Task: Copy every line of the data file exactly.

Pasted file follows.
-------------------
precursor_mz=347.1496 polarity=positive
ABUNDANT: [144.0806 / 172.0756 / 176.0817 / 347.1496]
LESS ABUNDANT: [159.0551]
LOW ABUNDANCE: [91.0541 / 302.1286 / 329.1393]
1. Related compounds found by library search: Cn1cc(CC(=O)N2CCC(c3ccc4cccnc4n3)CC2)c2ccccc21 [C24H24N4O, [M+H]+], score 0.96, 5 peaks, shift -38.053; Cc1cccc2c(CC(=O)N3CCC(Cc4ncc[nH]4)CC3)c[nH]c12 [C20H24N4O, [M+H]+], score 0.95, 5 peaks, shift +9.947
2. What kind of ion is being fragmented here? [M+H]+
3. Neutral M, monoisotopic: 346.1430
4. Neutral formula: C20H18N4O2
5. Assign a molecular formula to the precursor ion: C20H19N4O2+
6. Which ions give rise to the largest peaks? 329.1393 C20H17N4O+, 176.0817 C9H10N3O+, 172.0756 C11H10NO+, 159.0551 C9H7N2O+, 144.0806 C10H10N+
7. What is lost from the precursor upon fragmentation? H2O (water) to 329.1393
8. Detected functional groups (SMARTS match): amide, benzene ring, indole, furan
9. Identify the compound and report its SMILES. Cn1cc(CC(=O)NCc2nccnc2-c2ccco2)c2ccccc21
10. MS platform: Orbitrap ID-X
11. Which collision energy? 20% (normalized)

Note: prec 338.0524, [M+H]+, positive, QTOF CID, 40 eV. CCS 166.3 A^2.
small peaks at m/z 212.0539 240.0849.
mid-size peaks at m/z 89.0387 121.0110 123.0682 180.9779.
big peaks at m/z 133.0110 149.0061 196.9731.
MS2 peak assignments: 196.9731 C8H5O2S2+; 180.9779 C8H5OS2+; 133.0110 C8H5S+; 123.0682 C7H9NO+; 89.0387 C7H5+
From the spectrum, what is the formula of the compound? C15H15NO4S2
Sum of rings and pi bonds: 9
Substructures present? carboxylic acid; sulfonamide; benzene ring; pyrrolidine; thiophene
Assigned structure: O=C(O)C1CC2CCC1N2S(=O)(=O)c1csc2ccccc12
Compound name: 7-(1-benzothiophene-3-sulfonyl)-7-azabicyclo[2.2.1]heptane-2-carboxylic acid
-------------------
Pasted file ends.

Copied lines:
precursor_mz=347.1496 polarity=positive
ABUNDANT: [144.0806 / 172.0756 / 176.0817 / 347.1496]
LESS ABUNDANT: [159.0551]
LOW ABUNDANCE: [91.0541 / 302.1286 / 329.1393]
1. Related compounds found by library search: Cn1cc(CC(=O)N2CCC(c3ccc4cccnc4n3)CC2)c2ccccc21 [C24H24N4O, [M+H]+], score 0.96, 5 peaks, shift -38.053; Cc1cccc2c(CC(=O)N3CCC(Cc4ncc[nH]4)CC3)c[nH]c12 [C20H24N4O, [M+H]+], score 0.95, 5 peaks, shift +9.947
2. What kind of ion is being fragmented here? [M+H]+
3. Neutral M, monoisotopic: 346.1430
4. Neutral formula: C20H18N4O2
5. Assign a molecular formula to the precursor ion: C20H19N4O2+
6. Which ions give rise to the largest peaks? 329.1393 C20H17N4O+, 176.0817 C9H10N3O+, 172.0756 C11H10NO+, 159.0551 C9H7N2O+, 144.0806 C10H10N+
7. What is lost from the precursor upon fragmentation? H2O (water) to 329.1393
8. Detected functional groups (SMARTS match): amide, benzene ring, indole, furan
9. Identify the compound and report its SMILES. Cn1cc(CC(=O)NCc2nccnc2-c2ccco2)c2ccccc21
10. MS platform: Orbitrap ID-X
11. Which collision energy? 20% (normalized)

Note: prec 338.0524, [M+H]+, positive, QTOF CID, 40 eV. CCS 166.3 A^2.
small peaks at m/z 212.0539 240.0849.
mid-size peaks at m/z 89.0387 121.0110 123.0682 180.9779.
big peaks at m/z 133.0110 149.0061 196.9731.
MS2 peak assignments: 196.9731 C8H5O2S2+; 180.9779 C8H5OS2+; 133.0110 C8H5S+; 123.0682 C7H9NO+; 89.0387 C7H5+
From the spectrum, what is the formula of the compound? C15H15NO4S2
Sum of rings and pi bonds: 9
Substructures present? carboxylic acid; sulfonamide; benzene ring; pyrrolidine; thiophene
Assigned structure: O=C(O)C1CC2CCC1N2S(=O)(=O)c1csc2ccccc12
Compound name: 7-(1-benzothiophene-3-sulfonyl)-7-azabicyclo[2.2.1]heptane-2-carboxylic acid